I have used evaporated milk, low-fat milk, whole milk and half and half in this soup at different times. If you use richer milk, it is richer. We find one-percent milk fine for everyday soup. If we were inviting celebrities to dinner, we might add a little half and half.

Tamari is less salty than regular soy sauce. I like the flavor better. If I had been making Thai style soup I would have used coconut milk for the milk and fish sauce for the tamari.

Obviously, you can make large or small batches of this soup, according to how much squash you start with: if you use a small squash, it will not yield as much flesh or stock and you can use less milk and one small onion. Use more squash, get more soup. You’ll have to taste it to know how much milk you like.

After I originally posted this I ran across the “No Croutons Required” October soup event, which requires bloggers to submit their delicious squash soups to Jacqueline of Tinned Tomatoes, http://www.tinnedtomatoes.com/2011/10/no-croutons-required-october-2011.html I am excited to submit this variation on one of my favorite soups to this long-running event.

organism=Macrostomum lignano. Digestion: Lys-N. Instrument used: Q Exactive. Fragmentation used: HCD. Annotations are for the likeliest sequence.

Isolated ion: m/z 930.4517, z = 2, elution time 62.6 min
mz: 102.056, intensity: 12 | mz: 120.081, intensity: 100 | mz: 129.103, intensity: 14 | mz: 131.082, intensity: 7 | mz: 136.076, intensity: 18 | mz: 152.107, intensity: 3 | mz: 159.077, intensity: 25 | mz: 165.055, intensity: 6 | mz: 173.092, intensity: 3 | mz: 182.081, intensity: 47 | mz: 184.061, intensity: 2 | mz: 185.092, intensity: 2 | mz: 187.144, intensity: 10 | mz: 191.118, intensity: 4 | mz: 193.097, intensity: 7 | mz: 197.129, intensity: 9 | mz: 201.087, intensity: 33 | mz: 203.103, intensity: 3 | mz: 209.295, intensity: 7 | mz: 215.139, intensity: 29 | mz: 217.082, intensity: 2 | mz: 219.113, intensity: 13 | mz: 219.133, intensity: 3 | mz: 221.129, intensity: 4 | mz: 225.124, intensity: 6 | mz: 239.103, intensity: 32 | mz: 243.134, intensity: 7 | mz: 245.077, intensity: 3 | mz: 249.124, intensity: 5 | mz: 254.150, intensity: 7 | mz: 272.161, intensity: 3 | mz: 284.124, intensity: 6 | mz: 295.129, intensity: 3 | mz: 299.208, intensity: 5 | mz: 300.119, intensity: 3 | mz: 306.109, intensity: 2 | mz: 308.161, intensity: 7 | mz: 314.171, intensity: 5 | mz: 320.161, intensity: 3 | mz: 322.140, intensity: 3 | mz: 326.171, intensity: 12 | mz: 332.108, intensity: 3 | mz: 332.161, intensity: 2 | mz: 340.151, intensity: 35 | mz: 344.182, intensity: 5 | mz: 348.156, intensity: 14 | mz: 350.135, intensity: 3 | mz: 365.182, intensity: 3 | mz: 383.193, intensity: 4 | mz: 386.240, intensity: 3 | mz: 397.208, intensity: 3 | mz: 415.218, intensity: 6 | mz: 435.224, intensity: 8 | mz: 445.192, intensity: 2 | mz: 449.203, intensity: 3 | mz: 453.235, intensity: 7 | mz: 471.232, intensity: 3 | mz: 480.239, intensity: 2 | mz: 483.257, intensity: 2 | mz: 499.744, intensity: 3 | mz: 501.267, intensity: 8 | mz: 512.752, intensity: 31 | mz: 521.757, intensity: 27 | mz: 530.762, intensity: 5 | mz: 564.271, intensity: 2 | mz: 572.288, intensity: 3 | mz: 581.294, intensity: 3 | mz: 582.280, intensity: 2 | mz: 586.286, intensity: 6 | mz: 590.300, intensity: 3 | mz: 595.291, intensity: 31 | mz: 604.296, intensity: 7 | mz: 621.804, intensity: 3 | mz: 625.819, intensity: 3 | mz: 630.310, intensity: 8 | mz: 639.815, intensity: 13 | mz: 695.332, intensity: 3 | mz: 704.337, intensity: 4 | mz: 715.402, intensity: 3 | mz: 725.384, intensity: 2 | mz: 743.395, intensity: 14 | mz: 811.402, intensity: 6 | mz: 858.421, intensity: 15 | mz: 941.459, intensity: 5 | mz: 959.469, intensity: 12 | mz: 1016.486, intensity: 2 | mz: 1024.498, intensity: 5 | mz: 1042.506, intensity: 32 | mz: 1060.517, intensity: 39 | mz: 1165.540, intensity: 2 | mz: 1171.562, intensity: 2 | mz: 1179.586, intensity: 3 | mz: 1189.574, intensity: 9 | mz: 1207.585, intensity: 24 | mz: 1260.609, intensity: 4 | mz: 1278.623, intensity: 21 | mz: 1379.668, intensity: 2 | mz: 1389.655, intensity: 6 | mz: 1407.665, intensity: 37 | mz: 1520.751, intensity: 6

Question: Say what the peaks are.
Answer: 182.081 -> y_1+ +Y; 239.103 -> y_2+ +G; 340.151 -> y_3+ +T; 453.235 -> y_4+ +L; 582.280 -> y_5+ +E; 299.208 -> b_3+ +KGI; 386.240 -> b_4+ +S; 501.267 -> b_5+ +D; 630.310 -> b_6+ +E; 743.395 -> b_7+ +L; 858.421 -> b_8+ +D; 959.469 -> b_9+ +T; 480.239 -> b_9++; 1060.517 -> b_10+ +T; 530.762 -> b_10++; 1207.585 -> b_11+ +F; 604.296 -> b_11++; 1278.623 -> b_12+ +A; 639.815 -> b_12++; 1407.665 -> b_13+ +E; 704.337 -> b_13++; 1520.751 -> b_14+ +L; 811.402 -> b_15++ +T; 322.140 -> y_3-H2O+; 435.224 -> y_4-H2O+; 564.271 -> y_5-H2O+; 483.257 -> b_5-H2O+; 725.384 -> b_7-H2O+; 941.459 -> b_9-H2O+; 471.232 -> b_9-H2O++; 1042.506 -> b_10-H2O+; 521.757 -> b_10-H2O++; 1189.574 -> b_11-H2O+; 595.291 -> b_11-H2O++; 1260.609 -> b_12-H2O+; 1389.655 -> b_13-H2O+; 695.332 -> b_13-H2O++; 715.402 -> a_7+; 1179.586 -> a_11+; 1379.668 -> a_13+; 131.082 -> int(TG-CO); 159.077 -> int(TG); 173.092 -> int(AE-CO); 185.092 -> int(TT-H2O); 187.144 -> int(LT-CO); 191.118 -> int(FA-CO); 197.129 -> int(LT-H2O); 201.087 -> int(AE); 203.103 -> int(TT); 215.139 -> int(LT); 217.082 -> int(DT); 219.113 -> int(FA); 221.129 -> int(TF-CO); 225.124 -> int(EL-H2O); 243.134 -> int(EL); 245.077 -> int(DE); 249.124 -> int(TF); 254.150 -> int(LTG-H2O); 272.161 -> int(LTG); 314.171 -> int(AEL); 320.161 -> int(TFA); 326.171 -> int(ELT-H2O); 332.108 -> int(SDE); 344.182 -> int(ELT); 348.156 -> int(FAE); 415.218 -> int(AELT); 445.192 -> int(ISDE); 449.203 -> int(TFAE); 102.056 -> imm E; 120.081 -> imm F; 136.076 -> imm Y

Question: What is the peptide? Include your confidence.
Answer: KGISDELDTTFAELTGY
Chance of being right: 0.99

* My little joke: I keep confusing “kabocha” and “kambocha.” The one with the “m” might be deadly in soup.

Painting note: For further information about “Red Kabocha Soup” or any other painting, please contact me here.

painting depicts onion soup and fall vegetables

Onion Soup, 8″ x8″ watercolor pencil and gouache. Sharyn Dimmick

Today we had our first real fall day: when it dawned with blue sky and white clouds there was a distinct chill in the air, a crispness. By 11:30 I was digging cashmere sweaters and long underwear out of my camphor chest. When I went down to the kitchen for lunch, I grabbed the last bowl of vegetable soup from the refrigerator.

Because I have been gone for three days I looked around the counter and into all of the covered pots in the fridge. First I found a pan of meat brownings. Then my eye fell on two large onions from last week’s farm box and a half-loaf of crusty sourdough. The butter plate with a smidge of unsalted butter clinched it: we would have French onion soup for dinner and because I would need to brown the croutons in the oven we would have another Gravenstein apple pie. I’ll roast delicata squash while I’m at it and there is some Swiss chard with our name on it. Dinner will come together in a snap.